There are three main parts to the "secret". First you must know WHAT to do. Then you must know HOW to do it and finally, you must IMPLEMENT the program correctly.
The What-To-Do part of the "secret" has already been outlined. There are huge misconceptions prevalent in baseball at the present time. Most important is the understanding of the source of power in throwing or hitting. At first glance, it would seem to be centered in the arms. After all, you hold the ball and bat with your hands. Therefore, do wrist curls, forearm and shoulder work. This should never be the main thrust. The exercises for these areas are called specific auxiliary exercises. The true source of strength and power for a baseball player is centered in the hips and legs. Look at the photos (will be added at a later date) of the two athletes shown from the waist down. One is Sammy Sosa who hit 40 home runs in three-fourths of a season. The other is of a Discus thrower. Notice the similarity of the hip and leg position as you look at their full picture.
If a Discus thrower were to train like most baseball players, he would fail miserably because of lack of leg and hip strength and explosive power. Baseball players must Parallel Squat and Power Clean to develop their maximum power. If baseball players were to really get after these two lifts and do them correctly, you'd have to do one of two things. Either move the fences back another 50 feet or get used to football-like scores.
Baseball players should also do quick foot drills, stretch for speed and jumping power, sprint train and plyometric train. We also do not want to overtrain in the weight room. The maximum time in the weight room should be 45 to 75 minutes three times per week in the off-season and two 30-45 minute workouts twice per week during the season.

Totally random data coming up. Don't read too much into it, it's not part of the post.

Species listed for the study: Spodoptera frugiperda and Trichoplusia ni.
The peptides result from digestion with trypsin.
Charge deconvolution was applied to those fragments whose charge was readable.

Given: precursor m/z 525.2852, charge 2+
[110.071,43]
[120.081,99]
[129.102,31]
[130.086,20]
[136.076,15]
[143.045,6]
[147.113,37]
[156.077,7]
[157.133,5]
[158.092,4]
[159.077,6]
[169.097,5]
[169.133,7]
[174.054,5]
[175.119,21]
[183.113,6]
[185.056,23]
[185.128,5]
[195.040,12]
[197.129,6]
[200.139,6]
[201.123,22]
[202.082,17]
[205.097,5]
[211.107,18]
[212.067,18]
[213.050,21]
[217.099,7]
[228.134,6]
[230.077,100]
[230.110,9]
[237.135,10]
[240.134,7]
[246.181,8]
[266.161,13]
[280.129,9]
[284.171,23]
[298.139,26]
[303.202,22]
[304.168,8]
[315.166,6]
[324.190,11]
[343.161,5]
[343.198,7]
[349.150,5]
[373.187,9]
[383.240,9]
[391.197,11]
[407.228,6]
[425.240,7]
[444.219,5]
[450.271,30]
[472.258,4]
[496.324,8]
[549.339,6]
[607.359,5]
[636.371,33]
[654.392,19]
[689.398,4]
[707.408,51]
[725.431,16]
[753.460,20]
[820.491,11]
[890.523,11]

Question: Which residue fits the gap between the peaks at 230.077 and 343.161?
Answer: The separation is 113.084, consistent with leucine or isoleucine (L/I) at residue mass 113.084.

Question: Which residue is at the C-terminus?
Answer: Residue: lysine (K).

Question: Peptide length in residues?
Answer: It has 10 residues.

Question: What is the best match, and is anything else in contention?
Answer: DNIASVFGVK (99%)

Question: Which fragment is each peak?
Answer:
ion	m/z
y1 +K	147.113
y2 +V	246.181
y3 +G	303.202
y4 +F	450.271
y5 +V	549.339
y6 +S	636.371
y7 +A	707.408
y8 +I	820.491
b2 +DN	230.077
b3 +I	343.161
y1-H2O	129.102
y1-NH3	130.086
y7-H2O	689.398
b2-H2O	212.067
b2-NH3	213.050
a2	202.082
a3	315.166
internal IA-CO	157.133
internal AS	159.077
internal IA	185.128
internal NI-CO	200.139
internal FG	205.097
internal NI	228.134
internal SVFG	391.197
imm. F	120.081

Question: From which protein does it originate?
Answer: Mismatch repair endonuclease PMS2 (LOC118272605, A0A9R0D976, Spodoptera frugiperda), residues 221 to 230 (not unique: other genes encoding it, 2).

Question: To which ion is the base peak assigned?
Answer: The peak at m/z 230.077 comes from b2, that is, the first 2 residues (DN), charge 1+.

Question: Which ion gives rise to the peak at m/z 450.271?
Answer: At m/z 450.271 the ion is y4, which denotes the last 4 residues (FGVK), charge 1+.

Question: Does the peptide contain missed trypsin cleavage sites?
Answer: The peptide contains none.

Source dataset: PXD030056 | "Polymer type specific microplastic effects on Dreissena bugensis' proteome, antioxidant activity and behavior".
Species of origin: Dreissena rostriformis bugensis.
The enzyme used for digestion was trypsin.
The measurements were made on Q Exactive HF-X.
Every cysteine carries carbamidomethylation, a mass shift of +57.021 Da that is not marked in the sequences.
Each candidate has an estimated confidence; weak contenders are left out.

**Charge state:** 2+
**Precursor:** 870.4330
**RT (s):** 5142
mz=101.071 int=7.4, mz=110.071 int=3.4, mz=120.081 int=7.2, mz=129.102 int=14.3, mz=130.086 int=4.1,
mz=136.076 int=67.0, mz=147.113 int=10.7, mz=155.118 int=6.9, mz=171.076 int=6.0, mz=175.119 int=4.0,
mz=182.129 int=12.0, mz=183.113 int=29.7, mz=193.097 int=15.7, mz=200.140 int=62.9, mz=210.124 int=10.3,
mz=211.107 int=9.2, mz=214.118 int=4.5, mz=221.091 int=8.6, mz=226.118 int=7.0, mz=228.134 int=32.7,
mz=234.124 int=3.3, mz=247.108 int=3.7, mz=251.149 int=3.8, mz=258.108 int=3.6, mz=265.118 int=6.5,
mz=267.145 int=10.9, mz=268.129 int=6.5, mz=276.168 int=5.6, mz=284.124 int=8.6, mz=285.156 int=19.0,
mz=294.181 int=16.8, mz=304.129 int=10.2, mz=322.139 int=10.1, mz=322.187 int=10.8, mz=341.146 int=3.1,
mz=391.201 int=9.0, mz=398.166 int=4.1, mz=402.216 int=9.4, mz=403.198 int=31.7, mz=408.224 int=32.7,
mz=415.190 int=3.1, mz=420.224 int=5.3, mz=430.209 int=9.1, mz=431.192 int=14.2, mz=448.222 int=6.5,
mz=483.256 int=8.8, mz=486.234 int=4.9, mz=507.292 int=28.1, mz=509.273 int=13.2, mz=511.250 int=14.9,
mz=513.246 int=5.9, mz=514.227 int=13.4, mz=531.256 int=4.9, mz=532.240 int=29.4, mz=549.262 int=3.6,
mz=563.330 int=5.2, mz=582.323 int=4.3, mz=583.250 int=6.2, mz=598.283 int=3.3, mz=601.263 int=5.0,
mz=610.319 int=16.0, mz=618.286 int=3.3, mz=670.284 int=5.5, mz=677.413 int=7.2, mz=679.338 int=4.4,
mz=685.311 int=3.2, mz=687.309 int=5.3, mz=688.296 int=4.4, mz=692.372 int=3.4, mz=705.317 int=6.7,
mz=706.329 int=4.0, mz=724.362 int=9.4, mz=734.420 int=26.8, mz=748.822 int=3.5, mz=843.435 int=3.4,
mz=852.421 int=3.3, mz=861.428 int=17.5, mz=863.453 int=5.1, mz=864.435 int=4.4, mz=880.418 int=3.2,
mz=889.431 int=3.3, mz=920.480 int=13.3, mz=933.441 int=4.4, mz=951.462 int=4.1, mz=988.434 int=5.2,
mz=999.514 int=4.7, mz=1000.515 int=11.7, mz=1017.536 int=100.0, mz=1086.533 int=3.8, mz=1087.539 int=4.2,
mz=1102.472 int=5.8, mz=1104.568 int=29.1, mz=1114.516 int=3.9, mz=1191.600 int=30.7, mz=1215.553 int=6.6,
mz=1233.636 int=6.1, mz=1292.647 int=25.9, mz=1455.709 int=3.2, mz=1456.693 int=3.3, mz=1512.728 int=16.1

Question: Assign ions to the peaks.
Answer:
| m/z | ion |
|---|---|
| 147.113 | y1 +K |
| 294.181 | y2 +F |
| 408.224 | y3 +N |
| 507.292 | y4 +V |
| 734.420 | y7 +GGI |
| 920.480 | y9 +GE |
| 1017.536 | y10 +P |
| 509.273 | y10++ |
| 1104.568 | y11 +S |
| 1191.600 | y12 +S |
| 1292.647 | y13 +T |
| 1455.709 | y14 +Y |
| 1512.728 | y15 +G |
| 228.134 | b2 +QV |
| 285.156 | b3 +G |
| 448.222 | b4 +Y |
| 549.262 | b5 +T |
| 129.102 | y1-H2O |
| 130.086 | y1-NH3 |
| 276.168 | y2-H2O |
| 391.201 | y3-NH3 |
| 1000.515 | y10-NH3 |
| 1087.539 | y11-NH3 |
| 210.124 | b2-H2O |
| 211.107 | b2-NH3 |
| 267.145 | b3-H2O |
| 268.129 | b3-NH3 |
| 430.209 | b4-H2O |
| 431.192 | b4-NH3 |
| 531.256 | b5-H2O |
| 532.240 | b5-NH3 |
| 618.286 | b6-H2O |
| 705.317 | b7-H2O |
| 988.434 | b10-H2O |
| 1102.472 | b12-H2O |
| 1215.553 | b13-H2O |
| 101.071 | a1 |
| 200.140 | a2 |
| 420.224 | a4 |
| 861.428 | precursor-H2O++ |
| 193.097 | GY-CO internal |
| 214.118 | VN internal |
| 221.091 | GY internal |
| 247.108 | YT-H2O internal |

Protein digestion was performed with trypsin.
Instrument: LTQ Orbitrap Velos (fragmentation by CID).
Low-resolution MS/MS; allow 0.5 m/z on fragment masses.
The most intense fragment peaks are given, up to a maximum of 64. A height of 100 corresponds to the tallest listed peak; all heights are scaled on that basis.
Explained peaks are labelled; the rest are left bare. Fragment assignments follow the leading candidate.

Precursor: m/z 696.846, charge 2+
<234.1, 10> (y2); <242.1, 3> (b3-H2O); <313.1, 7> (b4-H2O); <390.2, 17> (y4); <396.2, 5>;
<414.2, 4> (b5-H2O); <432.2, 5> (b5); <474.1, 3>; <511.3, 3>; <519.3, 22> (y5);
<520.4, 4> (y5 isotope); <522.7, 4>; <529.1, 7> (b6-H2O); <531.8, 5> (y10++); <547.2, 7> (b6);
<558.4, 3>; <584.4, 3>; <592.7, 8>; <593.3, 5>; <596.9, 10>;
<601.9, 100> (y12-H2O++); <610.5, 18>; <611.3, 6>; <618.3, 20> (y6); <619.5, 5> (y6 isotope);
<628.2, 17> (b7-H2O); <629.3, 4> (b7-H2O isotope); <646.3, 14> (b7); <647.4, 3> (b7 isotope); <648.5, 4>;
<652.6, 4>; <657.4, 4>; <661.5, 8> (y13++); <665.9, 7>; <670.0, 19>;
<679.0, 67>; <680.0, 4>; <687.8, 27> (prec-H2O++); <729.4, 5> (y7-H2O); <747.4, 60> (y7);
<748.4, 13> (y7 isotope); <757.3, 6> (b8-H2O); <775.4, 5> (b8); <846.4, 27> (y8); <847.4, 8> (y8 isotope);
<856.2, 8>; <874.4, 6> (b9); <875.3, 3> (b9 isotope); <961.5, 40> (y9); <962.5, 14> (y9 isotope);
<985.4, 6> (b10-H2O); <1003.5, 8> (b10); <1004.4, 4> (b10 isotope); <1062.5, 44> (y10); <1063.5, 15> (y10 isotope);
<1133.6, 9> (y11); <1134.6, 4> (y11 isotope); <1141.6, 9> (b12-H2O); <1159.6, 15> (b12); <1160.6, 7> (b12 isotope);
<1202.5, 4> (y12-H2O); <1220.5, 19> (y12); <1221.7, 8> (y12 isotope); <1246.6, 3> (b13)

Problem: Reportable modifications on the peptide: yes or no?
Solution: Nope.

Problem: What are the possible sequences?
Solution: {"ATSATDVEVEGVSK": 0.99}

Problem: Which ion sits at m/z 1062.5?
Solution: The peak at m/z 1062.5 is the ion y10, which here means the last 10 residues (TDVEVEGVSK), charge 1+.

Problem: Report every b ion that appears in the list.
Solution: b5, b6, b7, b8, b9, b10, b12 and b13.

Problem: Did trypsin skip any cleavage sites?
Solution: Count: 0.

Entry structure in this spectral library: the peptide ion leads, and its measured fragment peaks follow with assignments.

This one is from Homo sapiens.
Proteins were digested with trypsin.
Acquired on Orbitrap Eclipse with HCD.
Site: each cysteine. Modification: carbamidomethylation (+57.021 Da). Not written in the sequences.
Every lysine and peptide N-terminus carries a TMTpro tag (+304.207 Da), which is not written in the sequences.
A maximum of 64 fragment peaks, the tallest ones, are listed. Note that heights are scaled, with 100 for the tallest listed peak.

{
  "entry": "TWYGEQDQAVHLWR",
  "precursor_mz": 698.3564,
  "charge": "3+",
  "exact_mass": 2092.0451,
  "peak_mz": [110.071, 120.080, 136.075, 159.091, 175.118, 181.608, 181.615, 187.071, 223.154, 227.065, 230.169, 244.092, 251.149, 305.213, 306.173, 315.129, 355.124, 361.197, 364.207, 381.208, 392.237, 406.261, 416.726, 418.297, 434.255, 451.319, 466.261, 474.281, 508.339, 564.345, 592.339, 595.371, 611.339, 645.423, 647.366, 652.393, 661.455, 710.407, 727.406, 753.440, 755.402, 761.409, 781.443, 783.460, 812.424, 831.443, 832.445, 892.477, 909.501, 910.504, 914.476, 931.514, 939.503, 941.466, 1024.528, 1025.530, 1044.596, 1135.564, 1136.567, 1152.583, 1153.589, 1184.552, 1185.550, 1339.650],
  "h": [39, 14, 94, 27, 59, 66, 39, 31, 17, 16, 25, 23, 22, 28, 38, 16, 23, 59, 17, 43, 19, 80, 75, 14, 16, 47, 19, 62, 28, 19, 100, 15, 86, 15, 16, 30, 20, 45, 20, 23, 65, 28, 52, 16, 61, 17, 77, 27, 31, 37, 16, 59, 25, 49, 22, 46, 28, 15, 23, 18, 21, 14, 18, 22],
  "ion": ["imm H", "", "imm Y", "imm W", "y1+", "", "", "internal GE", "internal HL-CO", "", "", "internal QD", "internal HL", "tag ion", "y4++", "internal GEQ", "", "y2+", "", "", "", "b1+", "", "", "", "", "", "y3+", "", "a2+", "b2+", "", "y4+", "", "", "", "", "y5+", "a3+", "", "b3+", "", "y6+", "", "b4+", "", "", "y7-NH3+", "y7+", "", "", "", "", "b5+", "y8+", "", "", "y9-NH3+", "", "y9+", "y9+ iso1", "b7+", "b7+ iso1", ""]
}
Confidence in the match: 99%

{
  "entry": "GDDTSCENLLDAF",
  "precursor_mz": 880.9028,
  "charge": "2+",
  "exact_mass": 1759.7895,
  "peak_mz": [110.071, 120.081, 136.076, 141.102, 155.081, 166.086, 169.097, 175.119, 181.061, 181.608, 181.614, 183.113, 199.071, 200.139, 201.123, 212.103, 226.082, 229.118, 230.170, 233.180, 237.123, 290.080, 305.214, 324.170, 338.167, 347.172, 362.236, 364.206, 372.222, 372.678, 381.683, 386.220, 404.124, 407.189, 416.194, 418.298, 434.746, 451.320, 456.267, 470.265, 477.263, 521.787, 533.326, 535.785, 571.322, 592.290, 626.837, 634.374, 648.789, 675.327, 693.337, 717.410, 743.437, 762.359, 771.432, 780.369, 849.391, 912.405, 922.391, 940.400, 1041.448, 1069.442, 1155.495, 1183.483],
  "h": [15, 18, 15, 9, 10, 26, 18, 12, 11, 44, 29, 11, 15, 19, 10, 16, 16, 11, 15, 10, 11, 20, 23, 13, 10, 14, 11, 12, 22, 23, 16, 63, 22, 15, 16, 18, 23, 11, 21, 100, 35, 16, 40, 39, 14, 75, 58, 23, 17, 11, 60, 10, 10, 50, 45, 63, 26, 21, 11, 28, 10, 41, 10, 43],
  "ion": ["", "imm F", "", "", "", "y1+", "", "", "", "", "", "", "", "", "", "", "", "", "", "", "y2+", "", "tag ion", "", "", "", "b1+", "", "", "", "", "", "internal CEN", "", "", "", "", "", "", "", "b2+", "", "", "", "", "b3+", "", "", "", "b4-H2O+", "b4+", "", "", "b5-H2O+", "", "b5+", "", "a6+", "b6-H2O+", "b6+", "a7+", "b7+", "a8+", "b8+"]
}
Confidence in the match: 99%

The How-To-Do-It part of the "secret" is even more important than the what part of the "secret". The correct and perfect technique of any phase of strength and conditioning is critical to success. There are special things to know and look for when stealing a base. The same is true for a Power Clean, Squat or stretching. You don't just tell a kid to steal a base or Squat without detailed coaching.
Look at Lenny Dykstra. The above photo apeared on the front cover of Inside Sport Magazine and the front page of USA TODAY. Lenny knows WHAT to do and that is to stretch but he is turned the wrong way. Lenny Dykstra of the Philadelphia Phillies did not know HOW to do this Lower Back-Glute Stretch exercise. To learn exactly how to do each phase of baseball training, you should consider getting my two-hour video, book or have a clinic.
The third part of the "secret" is to Implement correctly. At the high school level, possibly over half of the baseball players will play more than one sport. Things work much better if all coaches at a particular school are on the same page. Only about one percent of our nation's high schools are on a true unified strength and conditioning system. We need to be if an athlete is ever going to reach his potential.
The football coach says one thing, the basketball coach something else and the baseball coach yet another. The average high school, for example, has seven different flexibility programs or philosophies floating around the high school. No wonder kids are confused.
What is the best way to get an athlete to run faster? We don't care if he's running for a touchdown, executing a fast break or stealing a base. Whatever gets us from point "A" to point "B" the fastest is what we all should be doing! Whatever gets us to jump the highest in the quickest and most explosive way is what we all should be doing!
If I were a baseball coach, I would do Power Cleans, Squats and everything else as described. I would hope and pray that the football, basketball and wrestling coaches would be on the exact same page. I don't want